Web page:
Home Tools: Save | Print | E-mail | Most Read | Comment
Security in the Internet: A model and a case study
Adjust font size:

Internet Security and Public Interest

Internet security is often essentially an individual problem. But large-scale incidents affect the public interest nonetheless.

Large-scale outbreaks of viruses, or large numbers of account theft incidents, often result in inconvenience to the general public, or significant financial losses. According to the US National Institute of Standards and Technology, in 2002 software glitches, a large proportion stemming from security problems like viruses and worms, resulted in a loss of US$59.5 billion.

In addition, as more and more critical infrastructure systems grow increasingly reliant on commercial systems like Windows and the Internet, these systems risk severe disruption in the event of Internet security incidents. For instance, the great blackout in the summer of 2003 in the United States affected over 50 million people. Although the official report denied any link to computer security problems, security experts still suggest that the event may have been related to a contemporaneous Internet worm outbreak.

Therefore I think when designing IT systems for critical infrastructure, more analysis should be done on the advantages and disadvantages in utilizing Internet and commercial systems, along with any repercussions on the public interest.

A Case Concerning Account and Authentication Security

Here I present a case study on user account security. Over the last few years, online banking and online gaming have faced many challenges in this field. It is easy to understand why online banking should be a target, but less obvious why online gaming is affected.

In fact, although I have not seen industry-wide statistics, since 2004 organized and systematic account theft crimes targeting online games have had a major impact on gamers. As online games are often a pastime spread over several months or more, the theft of an account or of virtual properties can have a profound emotional impact on the gamer, and can often cause significant financial losses. The programmable nature of the Internet enables the rapid replication of these crimes. It is not unusual for a crime organization to steal tens of thousands of accounts.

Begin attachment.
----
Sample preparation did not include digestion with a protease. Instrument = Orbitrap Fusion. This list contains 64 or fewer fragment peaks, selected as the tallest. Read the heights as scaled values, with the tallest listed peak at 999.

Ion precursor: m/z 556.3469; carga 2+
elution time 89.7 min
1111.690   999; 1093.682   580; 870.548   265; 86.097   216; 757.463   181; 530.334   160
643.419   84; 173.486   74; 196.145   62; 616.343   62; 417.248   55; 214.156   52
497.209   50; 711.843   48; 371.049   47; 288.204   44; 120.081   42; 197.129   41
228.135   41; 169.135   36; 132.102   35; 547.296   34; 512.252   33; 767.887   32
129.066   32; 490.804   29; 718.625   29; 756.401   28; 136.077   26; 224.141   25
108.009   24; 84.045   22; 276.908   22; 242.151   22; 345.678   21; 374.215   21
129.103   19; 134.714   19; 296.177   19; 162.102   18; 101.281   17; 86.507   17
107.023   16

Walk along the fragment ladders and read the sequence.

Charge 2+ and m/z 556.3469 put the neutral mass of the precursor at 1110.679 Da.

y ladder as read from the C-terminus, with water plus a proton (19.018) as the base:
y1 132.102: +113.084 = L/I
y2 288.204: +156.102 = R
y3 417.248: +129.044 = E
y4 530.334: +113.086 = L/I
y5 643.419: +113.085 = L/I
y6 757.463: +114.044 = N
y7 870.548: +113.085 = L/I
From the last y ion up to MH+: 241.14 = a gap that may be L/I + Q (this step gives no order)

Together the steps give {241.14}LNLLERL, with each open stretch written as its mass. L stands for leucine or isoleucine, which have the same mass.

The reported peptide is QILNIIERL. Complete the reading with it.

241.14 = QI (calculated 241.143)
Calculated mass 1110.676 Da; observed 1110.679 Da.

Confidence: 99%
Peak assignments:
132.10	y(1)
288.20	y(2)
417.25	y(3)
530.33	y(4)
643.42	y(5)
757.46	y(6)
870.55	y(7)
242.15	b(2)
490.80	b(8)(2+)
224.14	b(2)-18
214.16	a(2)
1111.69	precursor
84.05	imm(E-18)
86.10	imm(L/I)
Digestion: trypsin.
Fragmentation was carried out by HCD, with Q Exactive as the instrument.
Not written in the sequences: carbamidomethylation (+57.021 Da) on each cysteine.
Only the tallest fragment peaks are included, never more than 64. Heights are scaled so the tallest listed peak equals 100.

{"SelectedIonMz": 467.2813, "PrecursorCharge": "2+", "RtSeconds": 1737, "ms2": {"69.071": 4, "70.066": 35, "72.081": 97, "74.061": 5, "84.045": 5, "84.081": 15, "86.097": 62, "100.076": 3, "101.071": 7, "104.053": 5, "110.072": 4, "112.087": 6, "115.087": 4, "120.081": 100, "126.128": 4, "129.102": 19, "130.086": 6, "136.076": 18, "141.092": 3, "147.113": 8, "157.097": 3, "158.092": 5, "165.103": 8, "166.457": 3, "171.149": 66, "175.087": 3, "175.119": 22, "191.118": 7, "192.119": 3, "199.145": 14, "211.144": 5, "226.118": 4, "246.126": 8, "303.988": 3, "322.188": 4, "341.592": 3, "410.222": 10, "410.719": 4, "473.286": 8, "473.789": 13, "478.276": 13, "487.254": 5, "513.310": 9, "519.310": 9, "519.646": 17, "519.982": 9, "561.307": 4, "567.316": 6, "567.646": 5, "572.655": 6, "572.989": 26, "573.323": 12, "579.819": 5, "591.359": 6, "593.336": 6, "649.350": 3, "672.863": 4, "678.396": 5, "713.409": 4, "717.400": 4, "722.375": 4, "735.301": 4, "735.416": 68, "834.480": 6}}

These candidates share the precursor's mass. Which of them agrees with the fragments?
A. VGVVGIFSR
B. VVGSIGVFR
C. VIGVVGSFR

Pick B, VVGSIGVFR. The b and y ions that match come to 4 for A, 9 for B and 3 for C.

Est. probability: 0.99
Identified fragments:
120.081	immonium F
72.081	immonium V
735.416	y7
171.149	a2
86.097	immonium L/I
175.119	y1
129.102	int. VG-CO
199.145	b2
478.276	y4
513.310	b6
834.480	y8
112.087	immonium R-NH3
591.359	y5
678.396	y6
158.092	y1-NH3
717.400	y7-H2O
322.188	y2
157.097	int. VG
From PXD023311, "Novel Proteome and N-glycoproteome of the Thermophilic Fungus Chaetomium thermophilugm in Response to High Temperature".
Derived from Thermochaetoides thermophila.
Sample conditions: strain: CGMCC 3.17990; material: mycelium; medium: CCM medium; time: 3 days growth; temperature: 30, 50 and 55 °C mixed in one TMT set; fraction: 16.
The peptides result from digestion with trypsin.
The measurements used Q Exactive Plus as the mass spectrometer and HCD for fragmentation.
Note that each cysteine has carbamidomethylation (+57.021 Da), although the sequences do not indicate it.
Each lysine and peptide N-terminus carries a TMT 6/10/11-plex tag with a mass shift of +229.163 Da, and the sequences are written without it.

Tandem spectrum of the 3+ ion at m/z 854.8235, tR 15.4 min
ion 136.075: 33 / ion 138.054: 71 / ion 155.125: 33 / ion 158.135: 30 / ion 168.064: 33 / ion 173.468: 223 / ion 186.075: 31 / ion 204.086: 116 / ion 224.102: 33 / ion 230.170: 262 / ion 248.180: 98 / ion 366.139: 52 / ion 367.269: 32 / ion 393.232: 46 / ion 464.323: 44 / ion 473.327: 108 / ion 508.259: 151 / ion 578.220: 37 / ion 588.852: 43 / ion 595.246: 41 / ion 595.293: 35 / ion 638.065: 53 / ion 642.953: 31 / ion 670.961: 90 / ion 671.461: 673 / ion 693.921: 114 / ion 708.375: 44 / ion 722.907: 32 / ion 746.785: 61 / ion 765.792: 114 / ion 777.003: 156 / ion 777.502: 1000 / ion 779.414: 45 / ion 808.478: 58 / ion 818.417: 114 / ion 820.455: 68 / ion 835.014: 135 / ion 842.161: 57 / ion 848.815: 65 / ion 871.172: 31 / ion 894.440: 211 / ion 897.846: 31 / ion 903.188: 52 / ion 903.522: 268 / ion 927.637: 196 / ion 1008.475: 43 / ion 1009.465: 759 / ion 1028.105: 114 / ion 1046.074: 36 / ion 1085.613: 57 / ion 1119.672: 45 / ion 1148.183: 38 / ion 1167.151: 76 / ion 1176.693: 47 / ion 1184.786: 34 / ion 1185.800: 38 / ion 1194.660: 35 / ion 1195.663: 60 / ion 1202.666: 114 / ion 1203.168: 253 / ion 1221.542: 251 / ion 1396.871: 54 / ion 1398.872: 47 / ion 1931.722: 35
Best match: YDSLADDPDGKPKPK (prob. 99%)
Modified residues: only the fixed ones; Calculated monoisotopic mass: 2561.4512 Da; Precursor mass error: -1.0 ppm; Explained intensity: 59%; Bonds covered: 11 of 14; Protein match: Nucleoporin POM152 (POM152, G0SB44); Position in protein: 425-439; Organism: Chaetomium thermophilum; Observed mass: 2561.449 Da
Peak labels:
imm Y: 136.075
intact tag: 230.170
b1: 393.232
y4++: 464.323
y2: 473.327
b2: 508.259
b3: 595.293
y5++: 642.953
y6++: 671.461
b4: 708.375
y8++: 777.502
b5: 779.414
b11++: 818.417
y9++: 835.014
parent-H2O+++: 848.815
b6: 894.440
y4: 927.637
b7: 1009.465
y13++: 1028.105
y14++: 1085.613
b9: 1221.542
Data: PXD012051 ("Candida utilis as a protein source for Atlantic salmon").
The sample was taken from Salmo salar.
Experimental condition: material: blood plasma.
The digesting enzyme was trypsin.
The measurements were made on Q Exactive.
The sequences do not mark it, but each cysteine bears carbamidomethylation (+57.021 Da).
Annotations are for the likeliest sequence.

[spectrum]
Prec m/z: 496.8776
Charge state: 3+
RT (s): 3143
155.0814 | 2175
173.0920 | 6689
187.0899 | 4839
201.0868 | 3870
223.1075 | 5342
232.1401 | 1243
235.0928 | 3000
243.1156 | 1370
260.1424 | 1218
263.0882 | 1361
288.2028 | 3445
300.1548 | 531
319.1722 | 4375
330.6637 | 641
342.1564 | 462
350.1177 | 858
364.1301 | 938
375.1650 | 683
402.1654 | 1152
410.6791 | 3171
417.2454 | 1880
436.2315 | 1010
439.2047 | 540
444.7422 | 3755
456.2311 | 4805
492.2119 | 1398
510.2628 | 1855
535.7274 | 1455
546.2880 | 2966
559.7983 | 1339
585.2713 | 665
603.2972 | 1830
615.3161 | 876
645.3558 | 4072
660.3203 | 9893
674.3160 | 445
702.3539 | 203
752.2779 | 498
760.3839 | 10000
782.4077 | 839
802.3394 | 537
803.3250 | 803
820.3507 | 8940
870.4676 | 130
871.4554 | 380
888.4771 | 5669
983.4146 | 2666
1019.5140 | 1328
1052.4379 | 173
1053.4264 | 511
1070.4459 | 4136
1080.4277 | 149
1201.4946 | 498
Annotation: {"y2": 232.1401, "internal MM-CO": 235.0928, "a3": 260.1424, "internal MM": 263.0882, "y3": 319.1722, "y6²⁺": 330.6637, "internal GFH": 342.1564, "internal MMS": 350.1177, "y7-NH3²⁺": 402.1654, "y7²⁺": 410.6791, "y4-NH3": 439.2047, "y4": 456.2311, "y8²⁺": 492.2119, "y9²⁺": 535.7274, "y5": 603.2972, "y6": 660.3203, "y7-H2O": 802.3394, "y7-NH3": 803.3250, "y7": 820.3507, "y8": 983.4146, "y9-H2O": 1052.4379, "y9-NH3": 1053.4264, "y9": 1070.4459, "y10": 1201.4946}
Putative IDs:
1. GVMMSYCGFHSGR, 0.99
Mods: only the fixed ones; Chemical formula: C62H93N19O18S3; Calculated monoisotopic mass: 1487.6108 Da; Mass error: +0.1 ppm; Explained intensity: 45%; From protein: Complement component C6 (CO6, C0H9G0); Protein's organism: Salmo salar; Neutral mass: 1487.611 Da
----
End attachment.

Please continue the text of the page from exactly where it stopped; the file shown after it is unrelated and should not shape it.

From 2005, many online gaming providers and government institutions in China launched initiatives to provide better security to online gamers. Our experience shows that one specific approach was particularly successful, that is the so-called "Two Factor Authentication" mechanism.

In 2005, both Shanda and NetEase launched One-Time Password (OTP) hardware tokens.

These devices generate one-time passwords that change every minute, thus effectively reducing the dependency of security on static passwords. This mechanism requires that the users not only "know the static passwords", but also prove that they "physically have the tokens". During the last three years, NetEase has deployed more than 7 million tokens. I think this success story could be replicated in other areas such as e-commerce.

Let me sum up. We have discussed multiple Internet security problems, all connected by the malware issue. Therefore the key question is whether a reduction in malware prevalence can be achieved. In the more electronic, networked society that we all live in, Internet security has become a vital part of the public interest as it affects critical infrastructure as well as individuals. Lastly, using mechanisms like Two-Factor Authentication, we have the capacity to provide a successful solution to the account security challenge.

Thank you.

(China.org.cn November 8, 2008)

     1   2  

Tools: Save | Print | E-mail | Most Read
Pet Name
China Archives
Related >>
Most Viewed >>
- China celebrates first spacewalk, cites space heroes
- Conjoined twins born in Central China
- ARATS chief concludes historic Taiwan visit
- US-China Internet Industry Forum 2008
- Hard times for Guangdong migrants